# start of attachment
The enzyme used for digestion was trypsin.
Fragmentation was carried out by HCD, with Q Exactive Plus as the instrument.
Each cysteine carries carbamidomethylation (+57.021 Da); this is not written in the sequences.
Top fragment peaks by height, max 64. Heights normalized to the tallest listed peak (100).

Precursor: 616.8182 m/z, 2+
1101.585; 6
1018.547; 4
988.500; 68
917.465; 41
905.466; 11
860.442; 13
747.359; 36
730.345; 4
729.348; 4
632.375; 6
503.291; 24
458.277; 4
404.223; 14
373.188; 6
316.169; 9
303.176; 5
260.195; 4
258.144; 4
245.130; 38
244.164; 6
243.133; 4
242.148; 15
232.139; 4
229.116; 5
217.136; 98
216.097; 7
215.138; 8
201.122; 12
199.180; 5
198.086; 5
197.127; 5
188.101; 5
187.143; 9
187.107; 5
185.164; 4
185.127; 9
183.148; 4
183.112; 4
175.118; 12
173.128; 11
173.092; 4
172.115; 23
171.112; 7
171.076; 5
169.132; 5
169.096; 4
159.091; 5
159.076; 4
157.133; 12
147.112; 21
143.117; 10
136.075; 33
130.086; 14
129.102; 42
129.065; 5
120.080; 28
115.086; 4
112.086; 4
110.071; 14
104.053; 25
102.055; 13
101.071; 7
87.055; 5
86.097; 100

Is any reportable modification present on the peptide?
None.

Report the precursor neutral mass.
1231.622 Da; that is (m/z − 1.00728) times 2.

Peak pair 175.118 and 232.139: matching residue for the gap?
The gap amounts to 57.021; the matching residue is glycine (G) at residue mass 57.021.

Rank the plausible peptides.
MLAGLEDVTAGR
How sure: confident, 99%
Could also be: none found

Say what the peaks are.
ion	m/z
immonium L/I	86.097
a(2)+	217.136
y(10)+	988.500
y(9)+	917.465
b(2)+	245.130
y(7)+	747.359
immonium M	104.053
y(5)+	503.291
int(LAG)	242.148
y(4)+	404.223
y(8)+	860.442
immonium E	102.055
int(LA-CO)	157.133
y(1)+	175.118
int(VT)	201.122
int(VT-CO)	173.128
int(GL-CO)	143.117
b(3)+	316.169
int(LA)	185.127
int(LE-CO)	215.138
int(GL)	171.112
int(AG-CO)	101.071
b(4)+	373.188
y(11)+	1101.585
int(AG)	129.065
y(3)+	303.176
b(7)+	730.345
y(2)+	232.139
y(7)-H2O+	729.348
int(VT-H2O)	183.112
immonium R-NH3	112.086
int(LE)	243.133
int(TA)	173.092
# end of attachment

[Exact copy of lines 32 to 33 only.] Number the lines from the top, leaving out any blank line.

215.138; 8
201.122; 12